Lack of EHR interoperability is 'fraud' against taxpayers

Electronic health record vendors--particularly Epic--may not deserve Meaningful Use incentive money because their systems hinder data sharing, according to physician-turned-lawmaker Rep. Phil Gingrey (R-Ga.).  

In a July 17 hearing of the House Energy and Commerce Committee's subcommittee on Communications and Technology and Health, Gingrey (pictured) questioned whether the nation is currently on a path of interoperability or whether changes to the law need to be made. He expressed concern that according to a recent RAND report, more than half of the $24 billion spent by the Meaningful Use program has gone to Epic, a vendor operating a "closed platform."

Pointing out that the committee has jurisdiction over the Office of the National Coordinator for Health IT and the HITECH Act--which created the Meaningful Use program--Gingrey said that if the RAND report is true, "we have been subsidizing systems that block information instead of allowing for information transfers, which was never the intent of the [HITECH] statute.

"It may be time for this committee to take a closer look at the practices of vendor companies in this space given the possibility that fraud may be perpetrated against the American taxpayer," he added.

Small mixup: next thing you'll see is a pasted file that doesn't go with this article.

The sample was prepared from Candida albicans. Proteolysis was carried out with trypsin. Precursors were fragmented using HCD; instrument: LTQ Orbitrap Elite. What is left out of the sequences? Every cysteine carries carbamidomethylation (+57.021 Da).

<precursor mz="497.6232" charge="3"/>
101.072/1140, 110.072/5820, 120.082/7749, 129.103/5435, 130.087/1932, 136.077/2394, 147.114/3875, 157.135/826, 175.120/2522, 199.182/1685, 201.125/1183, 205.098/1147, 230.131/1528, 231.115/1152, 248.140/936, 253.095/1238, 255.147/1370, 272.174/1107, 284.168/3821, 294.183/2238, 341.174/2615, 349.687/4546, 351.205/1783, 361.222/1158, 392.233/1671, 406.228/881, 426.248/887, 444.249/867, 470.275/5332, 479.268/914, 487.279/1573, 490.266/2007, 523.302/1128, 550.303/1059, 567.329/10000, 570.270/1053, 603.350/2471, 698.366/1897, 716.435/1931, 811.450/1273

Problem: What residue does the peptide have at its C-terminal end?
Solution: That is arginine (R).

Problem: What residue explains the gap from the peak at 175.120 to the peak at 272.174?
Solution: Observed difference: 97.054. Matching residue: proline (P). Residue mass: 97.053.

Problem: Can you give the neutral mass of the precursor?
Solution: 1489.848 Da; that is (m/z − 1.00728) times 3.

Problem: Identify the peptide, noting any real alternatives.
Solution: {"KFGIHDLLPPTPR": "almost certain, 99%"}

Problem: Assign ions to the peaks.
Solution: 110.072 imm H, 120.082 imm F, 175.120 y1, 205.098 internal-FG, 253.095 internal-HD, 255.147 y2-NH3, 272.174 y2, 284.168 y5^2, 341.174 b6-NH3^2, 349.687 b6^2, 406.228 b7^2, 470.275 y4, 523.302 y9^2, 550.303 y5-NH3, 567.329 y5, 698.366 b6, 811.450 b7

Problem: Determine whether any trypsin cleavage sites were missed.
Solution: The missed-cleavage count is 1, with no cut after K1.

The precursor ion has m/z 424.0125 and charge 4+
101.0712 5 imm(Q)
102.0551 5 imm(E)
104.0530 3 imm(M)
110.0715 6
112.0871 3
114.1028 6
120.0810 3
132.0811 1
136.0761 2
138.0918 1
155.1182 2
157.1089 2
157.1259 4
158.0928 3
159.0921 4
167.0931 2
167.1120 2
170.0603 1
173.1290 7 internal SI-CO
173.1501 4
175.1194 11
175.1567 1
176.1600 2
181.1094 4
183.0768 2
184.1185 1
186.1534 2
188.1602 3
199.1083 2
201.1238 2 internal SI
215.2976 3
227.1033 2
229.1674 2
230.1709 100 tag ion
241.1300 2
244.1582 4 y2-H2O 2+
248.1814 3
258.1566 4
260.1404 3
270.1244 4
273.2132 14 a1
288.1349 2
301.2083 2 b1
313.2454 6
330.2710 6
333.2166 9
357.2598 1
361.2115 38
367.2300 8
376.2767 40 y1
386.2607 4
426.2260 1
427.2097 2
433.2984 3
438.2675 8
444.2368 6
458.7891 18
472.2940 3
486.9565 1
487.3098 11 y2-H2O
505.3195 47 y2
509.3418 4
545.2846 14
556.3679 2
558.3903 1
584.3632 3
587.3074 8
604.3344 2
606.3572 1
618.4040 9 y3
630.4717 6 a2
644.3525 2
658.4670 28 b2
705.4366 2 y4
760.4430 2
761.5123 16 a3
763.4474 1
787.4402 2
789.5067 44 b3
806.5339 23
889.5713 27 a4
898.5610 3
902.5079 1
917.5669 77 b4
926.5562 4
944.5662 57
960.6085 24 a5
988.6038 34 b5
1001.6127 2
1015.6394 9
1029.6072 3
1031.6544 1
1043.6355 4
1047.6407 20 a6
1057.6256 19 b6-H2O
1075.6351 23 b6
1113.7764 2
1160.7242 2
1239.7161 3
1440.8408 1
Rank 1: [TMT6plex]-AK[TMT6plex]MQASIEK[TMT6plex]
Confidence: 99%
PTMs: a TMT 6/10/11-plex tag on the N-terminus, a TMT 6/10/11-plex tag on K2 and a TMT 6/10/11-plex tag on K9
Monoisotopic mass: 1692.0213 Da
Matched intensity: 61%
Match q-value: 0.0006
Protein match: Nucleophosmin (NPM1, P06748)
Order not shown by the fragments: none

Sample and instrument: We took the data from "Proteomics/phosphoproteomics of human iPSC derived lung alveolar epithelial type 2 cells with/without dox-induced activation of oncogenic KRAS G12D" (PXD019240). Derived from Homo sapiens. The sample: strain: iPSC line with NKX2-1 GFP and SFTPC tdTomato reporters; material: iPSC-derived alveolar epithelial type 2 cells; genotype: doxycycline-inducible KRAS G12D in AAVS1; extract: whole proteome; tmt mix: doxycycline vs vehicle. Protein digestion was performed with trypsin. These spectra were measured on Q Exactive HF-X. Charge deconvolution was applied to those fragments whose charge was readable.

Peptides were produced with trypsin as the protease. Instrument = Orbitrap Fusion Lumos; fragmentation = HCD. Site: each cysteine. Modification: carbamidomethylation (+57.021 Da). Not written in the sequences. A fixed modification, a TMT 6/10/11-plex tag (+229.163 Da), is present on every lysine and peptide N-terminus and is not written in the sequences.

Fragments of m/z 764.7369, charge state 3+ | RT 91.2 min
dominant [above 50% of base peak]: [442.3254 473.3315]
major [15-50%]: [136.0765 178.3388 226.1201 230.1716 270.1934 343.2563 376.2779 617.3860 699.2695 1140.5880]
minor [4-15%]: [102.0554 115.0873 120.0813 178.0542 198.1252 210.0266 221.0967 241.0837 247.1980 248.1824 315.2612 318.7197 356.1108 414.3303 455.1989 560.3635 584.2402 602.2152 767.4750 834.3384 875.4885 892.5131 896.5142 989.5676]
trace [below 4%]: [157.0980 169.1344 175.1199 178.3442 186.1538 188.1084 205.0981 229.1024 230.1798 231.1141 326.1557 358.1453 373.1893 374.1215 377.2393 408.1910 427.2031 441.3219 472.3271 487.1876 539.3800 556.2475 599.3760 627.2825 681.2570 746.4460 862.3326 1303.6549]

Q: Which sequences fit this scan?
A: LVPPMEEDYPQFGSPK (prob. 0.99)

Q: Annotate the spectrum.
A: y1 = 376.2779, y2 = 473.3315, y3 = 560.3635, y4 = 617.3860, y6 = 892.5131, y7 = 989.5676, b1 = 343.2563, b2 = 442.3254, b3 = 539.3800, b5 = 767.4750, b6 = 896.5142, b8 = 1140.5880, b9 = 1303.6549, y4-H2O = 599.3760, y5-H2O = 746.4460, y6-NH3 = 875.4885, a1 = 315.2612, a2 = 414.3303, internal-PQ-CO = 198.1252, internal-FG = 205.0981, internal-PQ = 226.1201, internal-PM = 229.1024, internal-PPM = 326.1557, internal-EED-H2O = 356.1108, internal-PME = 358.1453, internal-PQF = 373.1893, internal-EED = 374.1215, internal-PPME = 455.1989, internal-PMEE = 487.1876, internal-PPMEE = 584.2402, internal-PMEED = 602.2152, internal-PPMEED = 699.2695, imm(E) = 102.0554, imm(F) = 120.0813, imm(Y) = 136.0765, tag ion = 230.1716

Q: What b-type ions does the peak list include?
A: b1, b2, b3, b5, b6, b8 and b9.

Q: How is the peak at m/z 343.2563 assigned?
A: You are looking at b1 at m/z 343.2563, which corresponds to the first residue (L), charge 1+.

The hearing was focused on how healthcare and technology can accelerate the pace of cures in the U.S., which is an initiative of the committee.

Gingrey is not alone in his concern about EHRs' lack of interoperability. The coalition Health IT Now, buoyed by the RAND report that decried the lack of interoperability among EHRs, recommended that Congress "decertify systems that require additional modules, expenses, and customization to share data," and to investigate business practices that prohibit or restrict data sharing in federal incentive programs.

Another recent study revealed that the current architecture for data exchange required by Stage 2 of the Meaningful Use program doesn't allow for robust patient sharing.  

ONC recently announced a new 10-year roadmap to increase interoperability, but it doesn't include penalizing systems that don't share data.

To learn more:
- here's a summary of the hearing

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